While this is an acceptable practice for international flights where you have a pilot "working" cross-border by virtue of their job, they are at least delivering the bulk of their services outside Japan. But with LCCs making domestic flights only, suddenly the issues of residence, tax, and social insurance become relevant. This is a prime area of conflict between cost-cutters and those who want to follow the rule book. From what we can see, this is a grey area that the immigration and aviation authorities seem ready to overlook, but which the labor authorities are wanting reigned in. We don't know if this became an issue for AirAsia Japan, though.

ANA's inexperience in domestic LCC operations may have doomed their relationship with AirAsia, but they don't lack vision. At the same time as they announced that they would relaunch AirAsia Japan in December (new brand to be disclosed later this month) they also announced that they had just bought a major US pilot training company called Pan Am Holdings. Given that most pilot outsourcing companies start their personnel pipeline with training of new pilots, our guess is that ANA is going to take this route as well. This would allow them to place graduates with their various LCC subsidiaries, then graduate them later to the main airline. Aer Lingus did something similar with a company that is today one of the biggest suppliers of pilot training and outsourcing -- CAE Parc Aviation.

Then there are the marketing costs. JetStar Japan has decided to go with local wisdom, and do its marketing/selling through third parties, such as convenience stores, as well as being online. Doing this no doubt causes them to drop a significant amount of margin across the resellers, but we imagine that JetStar sees this more as a start-up cost, and that once it has educated a consumer as to the value it is offering, then the consumer will be more likely to buy directly from the website after that. Web incentives can help to further lock in loyalty. So it's strange to us that AirAsia couldn't see its way to a similar strategy, especially since it has such a close relationship with Expedia, one of the world's largest travel websites. We can only guess that the other pressures in the Japan operation were great enough that they just simply had had enough.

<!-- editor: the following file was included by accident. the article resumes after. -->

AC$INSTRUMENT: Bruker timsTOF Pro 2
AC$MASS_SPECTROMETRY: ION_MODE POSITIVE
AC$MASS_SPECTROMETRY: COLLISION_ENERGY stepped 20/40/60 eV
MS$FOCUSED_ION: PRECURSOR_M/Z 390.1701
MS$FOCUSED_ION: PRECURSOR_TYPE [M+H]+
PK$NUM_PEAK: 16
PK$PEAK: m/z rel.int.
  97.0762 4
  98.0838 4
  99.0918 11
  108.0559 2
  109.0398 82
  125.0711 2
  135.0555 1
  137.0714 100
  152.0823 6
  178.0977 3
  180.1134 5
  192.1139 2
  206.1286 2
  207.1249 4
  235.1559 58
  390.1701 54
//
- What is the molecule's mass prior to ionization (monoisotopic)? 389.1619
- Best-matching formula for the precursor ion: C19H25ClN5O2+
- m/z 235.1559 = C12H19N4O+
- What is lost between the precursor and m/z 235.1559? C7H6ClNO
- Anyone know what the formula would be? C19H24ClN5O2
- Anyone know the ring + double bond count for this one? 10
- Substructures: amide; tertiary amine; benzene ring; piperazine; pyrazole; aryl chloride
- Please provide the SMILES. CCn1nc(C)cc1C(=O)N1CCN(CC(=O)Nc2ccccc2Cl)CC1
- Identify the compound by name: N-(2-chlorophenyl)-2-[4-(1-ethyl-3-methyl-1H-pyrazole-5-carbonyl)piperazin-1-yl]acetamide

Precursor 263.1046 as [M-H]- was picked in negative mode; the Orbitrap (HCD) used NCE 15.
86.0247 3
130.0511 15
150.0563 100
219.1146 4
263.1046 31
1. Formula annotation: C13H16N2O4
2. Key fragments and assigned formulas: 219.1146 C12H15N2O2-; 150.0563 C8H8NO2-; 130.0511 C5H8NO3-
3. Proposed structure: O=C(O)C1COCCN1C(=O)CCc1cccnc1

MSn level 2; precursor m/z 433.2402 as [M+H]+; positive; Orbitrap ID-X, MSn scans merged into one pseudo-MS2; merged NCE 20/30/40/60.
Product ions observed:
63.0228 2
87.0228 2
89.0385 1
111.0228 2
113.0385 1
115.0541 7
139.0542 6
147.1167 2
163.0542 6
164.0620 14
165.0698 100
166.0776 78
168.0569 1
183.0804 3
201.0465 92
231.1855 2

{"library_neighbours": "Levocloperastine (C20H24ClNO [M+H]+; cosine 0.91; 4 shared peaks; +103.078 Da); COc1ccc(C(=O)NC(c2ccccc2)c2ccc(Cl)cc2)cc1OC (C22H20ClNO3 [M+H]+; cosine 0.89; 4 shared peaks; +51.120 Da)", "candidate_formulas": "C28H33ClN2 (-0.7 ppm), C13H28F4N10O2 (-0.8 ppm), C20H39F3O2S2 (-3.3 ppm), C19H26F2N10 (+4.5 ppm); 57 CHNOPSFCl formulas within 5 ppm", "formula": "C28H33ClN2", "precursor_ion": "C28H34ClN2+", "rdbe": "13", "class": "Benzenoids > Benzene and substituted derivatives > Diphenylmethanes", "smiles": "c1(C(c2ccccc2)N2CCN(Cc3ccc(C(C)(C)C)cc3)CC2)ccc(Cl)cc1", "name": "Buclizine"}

Food for thought -- Stagflation

What happens when you get inflation but no growth in the economy? It's called Stagflation, and we believe it could be one possible outcome of Abe's economic policies as they stand today. The Wikipedia definition of Stagflation gives two likely causes and of the second, it says, "...both stagflation and inflation can result from inappropriate macroeconomic policies. For example, central banks can cause inflation by permitting excessive growth of the money supply,[9] and the government can cause stagnation by excessive regulation of goods markets and labour markets.[10]" In our humble opinion, Abe's failure to restructure the regulatory environment -- his so-called third arrow -- qualifies amply as a probable root cause of Stagflation in the future.